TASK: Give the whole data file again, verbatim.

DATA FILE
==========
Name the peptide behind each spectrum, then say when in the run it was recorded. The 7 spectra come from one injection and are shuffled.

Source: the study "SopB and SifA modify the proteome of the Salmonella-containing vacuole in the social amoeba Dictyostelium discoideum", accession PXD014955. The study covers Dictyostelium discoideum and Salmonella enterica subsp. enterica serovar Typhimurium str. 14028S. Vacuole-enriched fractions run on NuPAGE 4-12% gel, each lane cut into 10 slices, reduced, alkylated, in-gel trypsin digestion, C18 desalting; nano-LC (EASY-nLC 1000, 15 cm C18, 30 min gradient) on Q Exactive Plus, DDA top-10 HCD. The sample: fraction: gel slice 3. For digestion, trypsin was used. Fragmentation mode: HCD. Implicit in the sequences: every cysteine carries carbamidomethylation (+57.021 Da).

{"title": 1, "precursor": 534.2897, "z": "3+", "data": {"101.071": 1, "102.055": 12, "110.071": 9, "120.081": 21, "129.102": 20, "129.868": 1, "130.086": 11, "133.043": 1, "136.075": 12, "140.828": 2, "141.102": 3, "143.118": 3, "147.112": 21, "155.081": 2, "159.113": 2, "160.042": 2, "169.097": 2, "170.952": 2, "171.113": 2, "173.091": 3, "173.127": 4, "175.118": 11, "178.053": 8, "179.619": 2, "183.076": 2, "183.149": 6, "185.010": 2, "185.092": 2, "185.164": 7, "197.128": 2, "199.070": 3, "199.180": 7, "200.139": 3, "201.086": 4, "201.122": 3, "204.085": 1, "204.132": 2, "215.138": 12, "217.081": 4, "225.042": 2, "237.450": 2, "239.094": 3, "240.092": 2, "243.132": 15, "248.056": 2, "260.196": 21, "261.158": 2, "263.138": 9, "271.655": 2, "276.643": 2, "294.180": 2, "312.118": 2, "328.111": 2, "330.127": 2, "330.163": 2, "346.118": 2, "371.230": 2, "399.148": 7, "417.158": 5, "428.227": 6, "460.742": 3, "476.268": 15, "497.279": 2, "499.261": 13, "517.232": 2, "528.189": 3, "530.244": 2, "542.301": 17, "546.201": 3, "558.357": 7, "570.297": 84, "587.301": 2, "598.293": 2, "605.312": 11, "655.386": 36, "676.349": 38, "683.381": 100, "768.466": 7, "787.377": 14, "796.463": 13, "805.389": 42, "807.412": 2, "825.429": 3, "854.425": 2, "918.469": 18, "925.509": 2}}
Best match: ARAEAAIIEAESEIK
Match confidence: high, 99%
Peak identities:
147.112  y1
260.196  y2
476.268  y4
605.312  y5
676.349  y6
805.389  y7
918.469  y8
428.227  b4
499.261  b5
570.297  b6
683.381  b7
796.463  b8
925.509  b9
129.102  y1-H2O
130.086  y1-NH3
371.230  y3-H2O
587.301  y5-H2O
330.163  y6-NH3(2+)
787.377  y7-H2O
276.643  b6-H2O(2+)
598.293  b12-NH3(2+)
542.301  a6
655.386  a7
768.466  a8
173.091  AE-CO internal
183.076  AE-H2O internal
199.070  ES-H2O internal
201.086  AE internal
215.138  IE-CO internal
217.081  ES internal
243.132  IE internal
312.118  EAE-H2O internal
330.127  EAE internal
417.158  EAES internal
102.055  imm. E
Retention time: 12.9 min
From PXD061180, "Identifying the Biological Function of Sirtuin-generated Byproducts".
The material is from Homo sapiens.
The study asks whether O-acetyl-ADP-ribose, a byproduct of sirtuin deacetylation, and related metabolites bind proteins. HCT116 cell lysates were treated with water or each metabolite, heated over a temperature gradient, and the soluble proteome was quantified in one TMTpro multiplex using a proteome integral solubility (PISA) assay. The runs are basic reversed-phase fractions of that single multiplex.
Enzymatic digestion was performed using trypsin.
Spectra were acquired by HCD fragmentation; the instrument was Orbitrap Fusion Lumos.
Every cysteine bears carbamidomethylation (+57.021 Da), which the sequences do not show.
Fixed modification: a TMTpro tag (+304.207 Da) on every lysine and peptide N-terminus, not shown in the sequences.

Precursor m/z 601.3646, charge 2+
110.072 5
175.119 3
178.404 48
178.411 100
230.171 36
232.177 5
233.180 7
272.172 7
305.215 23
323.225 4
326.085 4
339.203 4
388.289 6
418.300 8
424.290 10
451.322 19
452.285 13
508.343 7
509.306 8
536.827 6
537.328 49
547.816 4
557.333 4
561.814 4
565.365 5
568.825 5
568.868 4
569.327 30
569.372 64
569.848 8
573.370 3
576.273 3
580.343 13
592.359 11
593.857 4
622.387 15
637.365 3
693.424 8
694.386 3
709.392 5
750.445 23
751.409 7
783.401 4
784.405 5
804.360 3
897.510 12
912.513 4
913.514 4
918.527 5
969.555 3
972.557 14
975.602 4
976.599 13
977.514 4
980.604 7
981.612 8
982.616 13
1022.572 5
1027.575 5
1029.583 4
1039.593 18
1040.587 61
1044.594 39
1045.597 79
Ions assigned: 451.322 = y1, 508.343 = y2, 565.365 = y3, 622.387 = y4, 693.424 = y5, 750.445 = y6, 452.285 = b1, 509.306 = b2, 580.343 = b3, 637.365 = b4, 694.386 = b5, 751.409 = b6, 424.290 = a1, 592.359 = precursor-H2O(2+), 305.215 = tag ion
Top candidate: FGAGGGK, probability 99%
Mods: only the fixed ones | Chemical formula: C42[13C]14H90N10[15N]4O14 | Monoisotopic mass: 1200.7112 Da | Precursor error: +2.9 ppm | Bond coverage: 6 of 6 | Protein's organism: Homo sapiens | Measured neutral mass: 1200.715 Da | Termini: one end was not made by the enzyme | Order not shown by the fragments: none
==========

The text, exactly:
Name the peptide behind each spectrum, then say when in the run it was recorded. The 7 spectra come from one injection and are shuffled.

Source: the study "SopB and SifA modify the proteome of the Salmonella-containing vacuole in the social amoeba Dictyostelium discoideum", accession PXD014955. The study covers Dictyostelium discoideum and Salmonella enterica subsp. enterica serovar Typhimurium str. 14028S. Vacuole-enriched fractions run on NuPAGE 4-12% gel, each lane cut into 10 slices, reduced, alkylated, in-gel trypsin digestion, C18 desalting; nano-LC (EASY-nLC 1000, 15 cm C18, 30 min gradient) on Q Exactive Plus, DDA top-10 HCD. The sample: fraction: gel slice 3. For digestion, trypsin was used. Fragmentation mode: HCD. Implicit in the sequences: every cysteine carries carbamidomethylation (+57.021 Da).

{"title": 1, "precursor": 534.2897, "z": "3+", "data": {"101.071": 1, "102.055": 12, "110.071": 9, "120.081": 21, "129.102": 20, "129.868": 1, "130.086": 11, "133.043": 1, "136.075": 12, "140.828": 2, "141.102": 3, "143.118": 3, "147.112": 21, "155.081": 2, "159.113": 2, "160.042": 2, "169.097": 2, "170.952": 2, "171.113": 2, "173.091": 3, "173.127": 4, "175.118": 11, "178.053": 8, "179.619": 2, "183.076": 2, "183.149": 6, "185.010": 2, "185.092": 2, "185.164": 7, "197.128": 2, "199.070": 3, "199.180": 7, "200.139": 3, "201.086": 4, "201.122": 3, "204.085": 1, "204.132": 2, "215.138": 12, "217.081": 4, "225.042": 2, "237.450": 2, "239.094": 3, "240.092": 2, "243.132": 15, "248.056": 2, "260.196": 21, "261.158": 2, "263.138": 9, "271.655": 2, "276.643": 2, "294.180": 2, "312.118": 2, "328.111": 2, "330.127": 2, "330.163": 2, "346.118": 2, "371.230": 2, "399.148": 7, "417.158": 5, "428.227": 6, "460.742": 3, "476.268": 15, "497.279": 2, "499.261": 13, "517.232": 2, "528.189": 3, "530.244": 2, "542.301": 17, "546.201": 3, "558.357": 7, "570.297": 84, "587.301": 2, "598.293": 2, "605.312": 11, "655.386": 36, "676.349": 38, "683.381": 100, "768.466": 7, "787.377": 14, "796.463": 13, "805.389": 42, "807.412": 2, "825.429": 3, "854.425": 2, "918.469": 18, "925.509": 2}}
Best match: ARAEAAIIEAESEIK
Match confidence: high, 99%
Peak identities:
147.112  y1
260.196  y2
476.268  y4
605.312  y5
676.349  y6
805.389  y7
918.469  y8
428.227  b4
499.261  b5
570.297  b6
683.381  b7
796.463  b8
925.509  b9
129.102  y1-H2O
130.086  y1-NH3
371.230  y3-H2O
587.301  y5-H2O
330.163  y6-NH3(2+)
787.377  y7-H2O
276.643  b6-H2O(2+)
598.293  b12-NH3(2+)
542.301  a6
655.386  a7
768.466  a8
173.091  AE-CO internal
183.076  AE-H2O internal
199.070  ES-H2O internal
201.086  AE internal
215.138  IE-CO internal
217.081  ES internal
243.132  IE internal
312.118  EAE-H2O internal
330.127  EAE internal
417.158  EAES internal
102.055  imm. E
Retention time: 12.9 min
From PXD061180, "Identifying the Biological Function of Sirtuin-generated Byproducts".
The material is from Homo sapiens.
The study asks whether O-acetyl-ADP-ribose, a byproduct of sirtuin deacetylation, and related metabolites bind proteins. HCT116 cell lysates were treated with water or each metabolite, heated over a temperature gradient, and the soluble proteome was quantified in one TMTpro multiplex using a proteome integral solubility (PISA) assay. The runs are basic reversed-phase fractions of that single multiplex.
Enzymatic digestion was performed using trypsin.
Spectra were acquired by HCD fragmentation; the instrument was Orbitrap Fusion Lumos.
Every cysteine bears carbamidomethylation (+57.021 Da), which the sequences do not show.
Fixed modification: a TMTpro tag (+304.207 Da) on every lysine and peptide N-terminus, not shown in the sequences.

Precursor m/z 601.3646, charge 2+
110.072 5
175.119 3
178.404 48
178.411 100
230.171 36
232.177 5
233.180 7
272.172 7
305.215 23
323.225 4
326.085 4
339.203 4
388.289 6
418.300 8
424.290 10
451.322 19
452.285 13
508.343 7
509.306 8
536.827 6
537.328 49
547.816 4
557.333 4
561.814 4
565.365 5
568.825 5
568.868 4
569.327 30
569.372 64
569.848 8
573.370 3
576.273 3
580.343 13
592.359 11
593.857 4
622.387 15
637.365 3
693.424 8
694.386 3
709.392 5
750.445 23
751.409 7
783.401 4
784.405 5
804.360 3
897.510 12
912.513 4
913.514 4
918.527 5
969.555 3
972.557 14
975.602 4
976.599 13
977.514 4
980.604 7
981.612 8
982.616 13
1022.572 5
1027.575 5
1029.583 4
1039.593 18
1040.587 61
1044.594 39
1045.597 79
Ions assigned: 451.322 = y1, 508.343 = y2, 565.365 = y3, 622.387 = y4, 693.424 = y5, 750.445 = y6, 452.285 = b1, 509.306 = b2, 580.343 = b3, 637.365 = b4, 694.386 = b5, 751.409 = b6, 424.290 = a1, 592.359 = precursor-H2O(2+), 305.215 = tag ion
Top candidate: FGAGGGK, probability 99%
Mods: only the fixed ones | Chemical formula: C42[13C]14H90N10[15N]4O14 | Monoisotopic mass: 1200.7112 Da | Precursor error: +2.9 ppm | Bond coverage: 6 of 6 | Protein's organism: Homo sapiens | Measured neutral mass: 1200.715 Da | Termini: one end was not made by the enzyme | Order not shown by the fragments: none